Click here to support Illinois Matmen original content.
Photo courtesy of University of Illinois Athletics
By JARED BELL
Kyle Langenderfer got exactly what he wanted.
After the 157-pound redshirt junior on the Illinois wrestling team lost twice earlier this season to Rutgers’ John Van Brill, the Lincoln-Way East graduate got the rematch he wanted Thursday.
In the first round of the NCAA Championships at the Scottrade Center in St. Louis, Langenderfer pushed the pace throughout and used a five-point move in the third period to propel himself to an 11-4 win over the weight’s No. 13 seed.
“That was the one conference guy that I wanted, and I got him,” said Langenderfer, who’s competing in his second career NCAA Championships. “Given that I had two conference losses against him earlier in the year, it was easy to get up for that match.”
Langenderfer (24-8), who finished a disappointing eighth at last weekend’s Big Ten Conference Tournament in Bloomington, Ind., will meet No. 4 seed Nebraska’s Tyler Berger (33-4) in tonight’s second round. The winner will advance to Friday morning’s quarterfinal.
“I’m not seeded, so I know that anybody I have from here on out will most likely be seeded,” said Langenderfer, who expects to have nearly 40 friends and family watch him wrestle in person tonight. “It’s another Big Ten guy to get up for. We’ll do a little study over the break and see what he’s got.”
Against Van Brill, Langenderfer proved his merit.
After a back-and-forth first two periods, Langenderfer – who never trailed in the match – used a reversal with 1:35 left in the third period to take the lead for good, but Van Brill found an escape with 1:21 to go to make it 4-3.
Having already been called for stalling, Langenderfer caught Van Brill in a headlock and took him down on the edge of the mat with 45 seconds remaining. Langenderfer was unable to score the fall but received three points for the five-second near fall to all but seal the win over the seeded opponent.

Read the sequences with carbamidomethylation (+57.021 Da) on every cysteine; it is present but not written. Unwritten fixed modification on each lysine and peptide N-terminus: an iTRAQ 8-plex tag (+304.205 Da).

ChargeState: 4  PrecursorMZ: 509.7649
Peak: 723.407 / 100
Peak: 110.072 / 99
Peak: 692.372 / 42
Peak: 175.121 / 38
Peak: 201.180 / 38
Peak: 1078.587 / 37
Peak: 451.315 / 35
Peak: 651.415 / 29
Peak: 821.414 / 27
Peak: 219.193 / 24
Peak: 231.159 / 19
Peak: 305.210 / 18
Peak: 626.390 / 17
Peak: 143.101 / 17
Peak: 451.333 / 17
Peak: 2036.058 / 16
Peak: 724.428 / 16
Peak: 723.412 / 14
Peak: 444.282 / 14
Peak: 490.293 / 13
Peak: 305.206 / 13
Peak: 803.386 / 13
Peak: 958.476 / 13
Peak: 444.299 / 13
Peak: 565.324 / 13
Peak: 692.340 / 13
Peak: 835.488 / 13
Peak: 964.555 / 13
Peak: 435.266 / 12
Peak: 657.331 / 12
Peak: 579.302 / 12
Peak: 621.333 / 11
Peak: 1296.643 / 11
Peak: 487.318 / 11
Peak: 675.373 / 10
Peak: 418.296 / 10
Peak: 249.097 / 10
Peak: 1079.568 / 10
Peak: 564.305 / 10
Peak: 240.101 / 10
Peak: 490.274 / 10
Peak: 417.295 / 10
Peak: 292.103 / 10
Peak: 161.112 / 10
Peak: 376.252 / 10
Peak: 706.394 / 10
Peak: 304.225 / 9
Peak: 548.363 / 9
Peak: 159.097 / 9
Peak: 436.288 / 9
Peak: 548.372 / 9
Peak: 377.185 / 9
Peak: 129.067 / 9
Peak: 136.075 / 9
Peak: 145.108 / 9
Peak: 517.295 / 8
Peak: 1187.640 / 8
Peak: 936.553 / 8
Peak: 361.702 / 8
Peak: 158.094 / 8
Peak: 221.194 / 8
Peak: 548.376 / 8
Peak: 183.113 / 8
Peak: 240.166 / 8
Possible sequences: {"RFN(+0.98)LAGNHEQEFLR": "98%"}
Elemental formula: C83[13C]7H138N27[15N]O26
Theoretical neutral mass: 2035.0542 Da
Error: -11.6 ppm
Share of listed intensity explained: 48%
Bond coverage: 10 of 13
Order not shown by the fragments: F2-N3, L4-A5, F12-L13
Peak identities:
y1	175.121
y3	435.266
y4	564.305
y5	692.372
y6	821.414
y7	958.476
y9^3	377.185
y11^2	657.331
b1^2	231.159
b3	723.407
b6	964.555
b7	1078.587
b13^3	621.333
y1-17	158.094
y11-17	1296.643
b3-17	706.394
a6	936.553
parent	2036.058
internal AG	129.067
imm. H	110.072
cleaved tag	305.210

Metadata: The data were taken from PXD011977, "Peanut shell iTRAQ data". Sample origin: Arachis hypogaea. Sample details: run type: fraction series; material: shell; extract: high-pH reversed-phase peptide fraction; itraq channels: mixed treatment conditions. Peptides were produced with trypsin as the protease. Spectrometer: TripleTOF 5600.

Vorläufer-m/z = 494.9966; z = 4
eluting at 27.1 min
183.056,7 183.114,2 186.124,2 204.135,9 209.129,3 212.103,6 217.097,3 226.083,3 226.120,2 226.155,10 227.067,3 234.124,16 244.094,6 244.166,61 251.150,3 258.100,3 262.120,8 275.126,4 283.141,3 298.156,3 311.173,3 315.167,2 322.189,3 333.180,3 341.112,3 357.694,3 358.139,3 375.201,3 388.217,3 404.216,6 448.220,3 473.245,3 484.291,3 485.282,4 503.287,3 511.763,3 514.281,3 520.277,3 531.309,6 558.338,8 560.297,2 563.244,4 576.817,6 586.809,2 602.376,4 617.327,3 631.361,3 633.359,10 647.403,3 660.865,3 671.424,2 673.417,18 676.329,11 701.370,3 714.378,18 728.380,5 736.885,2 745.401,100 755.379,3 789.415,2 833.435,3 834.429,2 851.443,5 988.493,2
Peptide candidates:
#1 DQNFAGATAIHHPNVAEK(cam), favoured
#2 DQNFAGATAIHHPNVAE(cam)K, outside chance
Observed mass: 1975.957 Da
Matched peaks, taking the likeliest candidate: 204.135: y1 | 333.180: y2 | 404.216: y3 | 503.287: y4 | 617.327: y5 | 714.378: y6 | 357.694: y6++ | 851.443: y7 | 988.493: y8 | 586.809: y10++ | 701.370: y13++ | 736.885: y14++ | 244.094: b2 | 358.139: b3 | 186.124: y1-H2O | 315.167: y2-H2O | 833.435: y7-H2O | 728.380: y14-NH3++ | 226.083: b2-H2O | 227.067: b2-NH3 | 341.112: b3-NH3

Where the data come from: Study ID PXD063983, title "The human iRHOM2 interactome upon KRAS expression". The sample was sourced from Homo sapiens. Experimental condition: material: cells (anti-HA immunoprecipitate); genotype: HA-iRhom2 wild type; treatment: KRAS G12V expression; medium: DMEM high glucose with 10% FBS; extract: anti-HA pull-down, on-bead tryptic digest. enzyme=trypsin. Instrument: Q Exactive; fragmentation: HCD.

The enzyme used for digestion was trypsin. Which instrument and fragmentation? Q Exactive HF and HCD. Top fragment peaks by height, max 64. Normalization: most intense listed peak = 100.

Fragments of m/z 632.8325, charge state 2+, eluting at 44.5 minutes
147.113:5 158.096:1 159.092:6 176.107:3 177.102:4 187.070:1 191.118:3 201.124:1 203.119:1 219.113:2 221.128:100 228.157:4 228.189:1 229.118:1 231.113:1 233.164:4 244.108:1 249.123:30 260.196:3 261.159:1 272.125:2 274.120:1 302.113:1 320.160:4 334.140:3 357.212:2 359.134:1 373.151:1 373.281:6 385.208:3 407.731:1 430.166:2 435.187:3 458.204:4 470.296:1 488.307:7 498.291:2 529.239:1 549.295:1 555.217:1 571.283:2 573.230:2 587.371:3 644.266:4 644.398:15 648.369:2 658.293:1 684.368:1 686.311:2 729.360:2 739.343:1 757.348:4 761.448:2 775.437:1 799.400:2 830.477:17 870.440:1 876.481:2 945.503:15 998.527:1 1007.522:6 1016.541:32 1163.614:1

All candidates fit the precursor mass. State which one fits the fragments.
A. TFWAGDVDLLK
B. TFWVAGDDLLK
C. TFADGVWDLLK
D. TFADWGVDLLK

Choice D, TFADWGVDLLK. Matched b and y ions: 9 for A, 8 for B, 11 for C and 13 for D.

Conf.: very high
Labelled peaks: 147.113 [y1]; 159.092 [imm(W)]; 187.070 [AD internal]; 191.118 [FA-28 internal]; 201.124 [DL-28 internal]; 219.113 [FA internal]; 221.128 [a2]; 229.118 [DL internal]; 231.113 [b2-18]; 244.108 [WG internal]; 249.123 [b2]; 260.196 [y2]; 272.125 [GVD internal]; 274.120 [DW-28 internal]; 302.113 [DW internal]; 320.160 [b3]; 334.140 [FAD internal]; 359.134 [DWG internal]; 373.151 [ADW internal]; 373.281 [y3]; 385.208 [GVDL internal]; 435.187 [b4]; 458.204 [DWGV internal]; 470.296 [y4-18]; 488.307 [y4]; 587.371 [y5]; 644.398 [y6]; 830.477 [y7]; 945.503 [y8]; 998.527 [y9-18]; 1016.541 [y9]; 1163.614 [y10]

“If you ask anybody on our team, it wasn’t an upset in anyone’s mind,” Langenderfer said. “Some people may say that a headlock was stupid (at that time), but that’s one of my go-to moves. Especially against a tall guy like that, if you can catch him under the ear you’ll be OK.”
It was the first time Langenderfer – a Mokena native – won a match in the championship bracket at the NCAA Championships aand his second career win at the event.
“It’s definitely nice to have been here before,” Langenderfer said. “I remember two years ago when it was here, it was the biggest wrestling venue I had been to besides maybe the state tournament. It’s overwhelming, for sure. There are a lot of people watching and it can get to your head a bit. It’s important to have been here before, and it’s even more fun once you’re winning.”
Thursday’s win a bit of redemption for Langenderfer, who the No. 5 seed at the Big Ten Championships but struggled to the eighth-place finish following a two-week layoff.
“At Big Tens, I was a shell of myself,” Langenderfer said. “Long year, long Big Ten season and I kind of let the moment get the best of me. I was determined to do better here, and this was a good first win. I needed that one back.”
A two-time state champion, a three-time state finalist, a four-time state medalist and a member of LWE’s 2012 Class 7A state runner-up football team, Langenderfer believes he can win his first NCAA medal after missing last year’s tournament.
“It would mean a lot to medal,” Langenderfer said. “My coach (Tyrone Byrd from Lincoln-Way East) wrestled at the U of I and was on the 2005 Big Ten title team, so we’ve been in the room a lot of hours working. It’d mean a lot to him and for my family, who goes to everything. With all the weight cuts and all my ups and downs, I think it’d mean the world. It’s what I’m shooting for.”
Jared Bell can be reached at (815) 220-6938. Follow him on Twitter @NT_SportsJared.
GIPHY App Key not set. Please check settings